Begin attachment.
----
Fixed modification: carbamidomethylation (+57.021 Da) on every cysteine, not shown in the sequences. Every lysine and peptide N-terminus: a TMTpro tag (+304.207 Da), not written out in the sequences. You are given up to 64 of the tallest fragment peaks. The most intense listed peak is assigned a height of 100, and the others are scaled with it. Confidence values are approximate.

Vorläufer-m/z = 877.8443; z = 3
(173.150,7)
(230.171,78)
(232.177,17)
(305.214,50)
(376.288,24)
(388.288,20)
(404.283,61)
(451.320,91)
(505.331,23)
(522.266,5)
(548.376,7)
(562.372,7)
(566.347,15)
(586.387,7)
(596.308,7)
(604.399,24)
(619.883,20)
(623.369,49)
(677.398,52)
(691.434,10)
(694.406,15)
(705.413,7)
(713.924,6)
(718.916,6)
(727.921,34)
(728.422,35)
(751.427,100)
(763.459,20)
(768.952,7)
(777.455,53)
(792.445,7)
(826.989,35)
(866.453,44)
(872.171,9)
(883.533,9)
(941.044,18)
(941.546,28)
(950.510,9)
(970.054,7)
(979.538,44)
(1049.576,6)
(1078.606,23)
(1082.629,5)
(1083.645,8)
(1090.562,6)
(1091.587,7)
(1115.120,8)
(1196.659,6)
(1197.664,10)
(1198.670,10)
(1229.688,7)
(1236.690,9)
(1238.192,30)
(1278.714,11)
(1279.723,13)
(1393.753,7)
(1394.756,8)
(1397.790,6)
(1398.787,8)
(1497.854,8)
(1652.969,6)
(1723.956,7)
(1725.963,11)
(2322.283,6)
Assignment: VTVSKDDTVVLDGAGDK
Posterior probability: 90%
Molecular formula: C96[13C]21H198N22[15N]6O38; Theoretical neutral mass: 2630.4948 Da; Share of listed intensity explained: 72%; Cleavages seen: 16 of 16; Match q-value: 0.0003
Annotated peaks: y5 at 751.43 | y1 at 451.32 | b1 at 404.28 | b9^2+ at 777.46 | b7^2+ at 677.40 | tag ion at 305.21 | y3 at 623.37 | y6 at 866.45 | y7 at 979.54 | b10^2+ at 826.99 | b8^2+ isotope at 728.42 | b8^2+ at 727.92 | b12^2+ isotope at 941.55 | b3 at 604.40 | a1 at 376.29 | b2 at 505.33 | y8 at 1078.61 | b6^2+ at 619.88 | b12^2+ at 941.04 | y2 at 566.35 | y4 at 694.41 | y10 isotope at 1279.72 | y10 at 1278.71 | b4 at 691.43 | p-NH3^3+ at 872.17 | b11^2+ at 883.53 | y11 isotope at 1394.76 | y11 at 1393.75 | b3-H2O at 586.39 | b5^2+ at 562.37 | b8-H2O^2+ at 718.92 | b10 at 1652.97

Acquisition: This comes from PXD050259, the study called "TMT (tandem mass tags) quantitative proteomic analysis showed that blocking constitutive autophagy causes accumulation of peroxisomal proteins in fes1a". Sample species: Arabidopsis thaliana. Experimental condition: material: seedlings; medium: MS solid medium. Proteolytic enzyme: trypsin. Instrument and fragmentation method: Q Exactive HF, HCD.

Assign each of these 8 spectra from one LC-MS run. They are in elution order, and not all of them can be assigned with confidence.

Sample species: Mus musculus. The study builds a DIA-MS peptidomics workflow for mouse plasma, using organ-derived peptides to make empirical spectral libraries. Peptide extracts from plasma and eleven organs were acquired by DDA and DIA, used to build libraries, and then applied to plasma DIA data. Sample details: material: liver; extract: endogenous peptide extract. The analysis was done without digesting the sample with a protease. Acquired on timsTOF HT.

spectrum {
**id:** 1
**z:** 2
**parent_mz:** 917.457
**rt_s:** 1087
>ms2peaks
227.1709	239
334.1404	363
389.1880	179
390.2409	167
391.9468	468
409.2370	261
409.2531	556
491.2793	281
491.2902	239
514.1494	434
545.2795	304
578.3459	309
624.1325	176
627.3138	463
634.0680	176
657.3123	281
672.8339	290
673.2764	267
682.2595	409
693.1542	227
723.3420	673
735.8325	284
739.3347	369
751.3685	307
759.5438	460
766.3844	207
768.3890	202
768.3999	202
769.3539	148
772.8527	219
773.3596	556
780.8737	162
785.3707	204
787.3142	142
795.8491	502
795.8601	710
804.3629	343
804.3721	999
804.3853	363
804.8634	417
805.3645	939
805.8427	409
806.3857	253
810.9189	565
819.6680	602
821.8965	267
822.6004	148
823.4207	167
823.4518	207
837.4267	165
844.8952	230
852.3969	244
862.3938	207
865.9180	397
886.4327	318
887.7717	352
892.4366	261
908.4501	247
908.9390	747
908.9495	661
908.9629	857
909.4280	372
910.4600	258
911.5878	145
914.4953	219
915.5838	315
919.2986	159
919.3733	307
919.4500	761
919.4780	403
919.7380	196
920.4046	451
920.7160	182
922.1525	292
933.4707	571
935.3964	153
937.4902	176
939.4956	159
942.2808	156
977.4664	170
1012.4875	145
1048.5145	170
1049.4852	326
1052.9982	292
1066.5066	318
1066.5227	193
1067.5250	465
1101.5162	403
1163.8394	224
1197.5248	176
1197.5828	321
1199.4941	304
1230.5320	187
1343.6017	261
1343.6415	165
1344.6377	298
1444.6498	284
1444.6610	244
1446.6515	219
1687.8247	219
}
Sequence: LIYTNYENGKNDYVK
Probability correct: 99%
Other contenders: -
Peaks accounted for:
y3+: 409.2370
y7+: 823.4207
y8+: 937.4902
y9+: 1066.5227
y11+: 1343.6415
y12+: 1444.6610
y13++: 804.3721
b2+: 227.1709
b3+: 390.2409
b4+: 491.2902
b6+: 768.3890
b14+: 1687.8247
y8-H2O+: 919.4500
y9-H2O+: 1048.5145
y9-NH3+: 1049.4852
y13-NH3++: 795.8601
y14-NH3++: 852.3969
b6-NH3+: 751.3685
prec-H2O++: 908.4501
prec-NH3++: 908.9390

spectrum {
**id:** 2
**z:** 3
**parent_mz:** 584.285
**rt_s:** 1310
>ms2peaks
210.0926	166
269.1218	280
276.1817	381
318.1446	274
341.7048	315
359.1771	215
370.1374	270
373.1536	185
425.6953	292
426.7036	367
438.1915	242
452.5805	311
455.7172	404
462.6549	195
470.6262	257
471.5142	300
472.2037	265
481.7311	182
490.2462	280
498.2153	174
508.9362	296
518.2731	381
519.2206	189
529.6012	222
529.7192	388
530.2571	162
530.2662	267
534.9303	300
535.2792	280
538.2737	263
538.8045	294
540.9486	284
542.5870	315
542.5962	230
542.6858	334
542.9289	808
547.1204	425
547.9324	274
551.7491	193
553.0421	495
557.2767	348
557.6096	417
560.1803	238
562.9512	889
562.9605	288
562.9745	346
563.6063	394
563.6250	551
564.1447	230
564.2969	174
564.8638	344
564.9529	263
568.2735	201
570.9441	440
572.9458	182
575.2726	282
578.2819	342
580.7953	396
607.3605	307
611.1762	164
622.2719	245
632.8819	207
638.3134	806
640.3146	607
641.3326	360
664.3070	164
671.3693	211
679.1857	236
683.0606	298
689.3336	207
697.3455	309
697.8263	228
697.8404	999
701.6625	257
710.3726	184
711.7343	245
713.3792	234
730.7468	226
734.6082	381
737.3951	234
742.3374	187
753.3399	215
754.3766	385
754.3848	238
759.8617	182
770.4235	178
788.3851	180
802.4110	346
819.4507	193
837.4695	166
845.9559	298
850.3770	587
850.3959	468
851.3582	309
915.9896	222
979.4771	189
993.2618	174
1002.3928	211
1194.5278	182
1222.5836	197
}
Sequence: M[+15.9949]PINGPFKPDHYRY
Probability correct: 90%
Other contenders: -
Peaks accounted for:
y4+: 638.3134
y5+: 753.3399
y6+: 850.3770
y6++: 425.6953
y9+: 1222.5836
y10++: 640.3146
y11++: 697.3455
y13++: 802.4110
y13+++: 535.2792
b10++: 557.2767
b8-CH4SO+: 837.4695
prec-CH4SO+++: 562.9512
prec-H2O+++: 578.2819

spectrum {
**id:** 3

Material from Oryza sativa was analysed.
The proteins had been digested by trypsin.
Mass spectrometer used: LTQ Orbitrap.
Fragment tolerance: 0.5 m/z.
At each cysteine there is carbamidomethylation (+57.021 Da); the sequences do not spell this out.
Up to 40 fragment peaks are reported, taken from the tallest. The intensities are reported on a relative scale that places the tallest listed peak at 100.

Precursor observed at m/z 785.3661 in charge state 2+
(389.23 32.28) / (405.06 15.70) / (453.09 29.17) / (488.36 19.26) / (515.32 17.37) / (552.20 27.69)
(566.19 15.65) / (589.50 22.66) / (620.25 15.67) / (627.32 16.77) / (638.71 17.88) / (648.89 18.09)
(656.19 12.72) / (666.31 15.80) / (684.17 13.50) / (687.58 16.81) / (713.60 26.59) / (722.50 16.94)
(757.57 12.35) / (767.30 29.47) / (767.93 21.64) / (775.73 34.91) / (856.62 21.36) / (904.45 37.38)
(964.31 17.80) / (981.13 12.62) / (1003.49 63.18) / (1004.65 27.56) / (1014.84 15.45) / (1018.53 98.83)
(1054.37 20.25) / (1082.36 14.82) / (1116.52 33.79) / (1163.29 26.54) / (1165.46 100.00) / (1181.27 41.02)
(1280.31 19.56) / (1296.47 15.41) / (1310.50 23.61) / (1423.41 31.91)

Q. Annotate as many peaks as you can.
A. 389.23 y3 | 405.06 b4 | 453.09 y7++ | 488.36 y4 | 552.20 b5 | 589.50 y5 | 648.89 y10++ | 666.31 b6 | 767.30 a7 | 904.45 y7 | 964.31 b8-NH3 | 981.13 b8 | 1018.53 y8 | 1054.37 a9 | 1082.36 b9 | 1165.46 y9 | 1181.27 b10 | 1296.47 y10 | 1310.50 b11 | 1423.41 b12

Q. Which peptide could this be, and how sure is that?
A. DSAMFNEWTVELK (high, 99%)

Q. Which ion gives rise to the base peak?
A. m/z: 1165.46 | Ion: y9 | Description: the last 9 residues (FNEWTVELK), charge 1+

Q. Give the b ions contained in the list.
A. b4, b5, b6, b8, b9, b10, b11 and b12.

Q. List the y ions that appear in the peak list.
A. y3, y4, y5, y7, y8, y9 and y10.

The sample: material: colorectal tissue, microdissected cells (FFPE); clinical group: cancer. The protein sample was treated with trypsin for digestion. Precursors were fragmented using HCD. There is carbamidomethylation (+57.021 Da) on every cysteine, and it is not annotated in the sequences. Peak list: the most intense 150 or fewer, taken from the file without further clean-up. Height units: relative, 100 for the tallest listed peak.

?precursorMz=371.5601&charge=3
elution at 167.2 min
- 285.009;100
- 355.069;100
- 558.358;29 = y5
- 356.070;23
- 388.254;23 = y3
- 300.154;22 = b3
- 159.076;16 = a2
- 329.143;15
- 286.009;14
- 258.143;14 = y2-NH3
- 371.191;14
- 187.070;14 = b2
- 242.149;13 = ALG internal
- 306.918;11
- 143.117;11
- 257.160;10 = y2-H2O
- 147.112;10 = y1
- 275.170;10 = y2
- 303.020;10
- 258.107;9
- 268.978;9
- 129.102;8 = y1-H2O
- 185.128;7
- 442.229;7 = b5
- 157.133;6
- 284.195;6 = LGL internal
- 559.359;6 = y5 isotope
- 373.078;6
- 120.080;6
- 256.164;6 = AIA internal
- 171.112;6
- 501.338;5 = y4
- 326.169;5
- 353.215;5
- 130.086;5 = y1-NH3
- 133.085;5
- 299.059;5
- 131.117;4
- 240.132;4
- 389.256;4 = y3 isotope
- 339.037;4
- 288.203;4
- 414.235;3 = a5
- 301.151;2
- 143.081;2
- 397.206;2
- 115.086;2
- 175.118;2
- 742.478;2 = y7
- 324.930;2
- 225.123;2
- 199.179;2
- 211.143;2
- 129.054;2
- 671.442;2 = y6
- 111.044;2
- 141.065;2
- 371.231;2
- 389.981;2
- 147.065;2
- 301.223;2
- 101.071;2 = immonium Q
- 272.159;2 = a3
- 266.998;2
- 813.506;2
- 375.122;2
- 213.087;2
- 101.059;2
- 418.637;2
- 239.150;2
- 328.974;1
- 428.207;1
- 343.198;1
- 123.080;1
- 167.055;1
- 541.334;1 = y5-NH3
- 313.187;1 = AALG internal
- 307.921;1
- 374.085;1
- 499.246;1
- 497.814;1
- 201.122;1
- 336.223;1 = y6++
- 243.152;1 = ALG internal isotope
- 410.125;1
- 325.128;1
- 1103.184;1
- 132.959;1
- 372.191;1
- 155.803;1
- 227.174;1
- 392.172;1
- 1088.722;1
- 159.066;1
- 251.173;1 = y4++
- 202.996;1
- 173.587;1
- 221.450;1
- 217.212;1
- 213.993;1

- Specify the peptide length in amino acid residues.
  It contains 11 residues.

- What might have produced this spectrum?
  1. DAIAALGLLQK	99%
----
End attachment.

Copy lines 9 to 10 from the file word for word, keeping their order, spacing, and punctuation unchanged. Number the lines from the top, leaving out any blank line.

(404.283,61)
(451.320,91)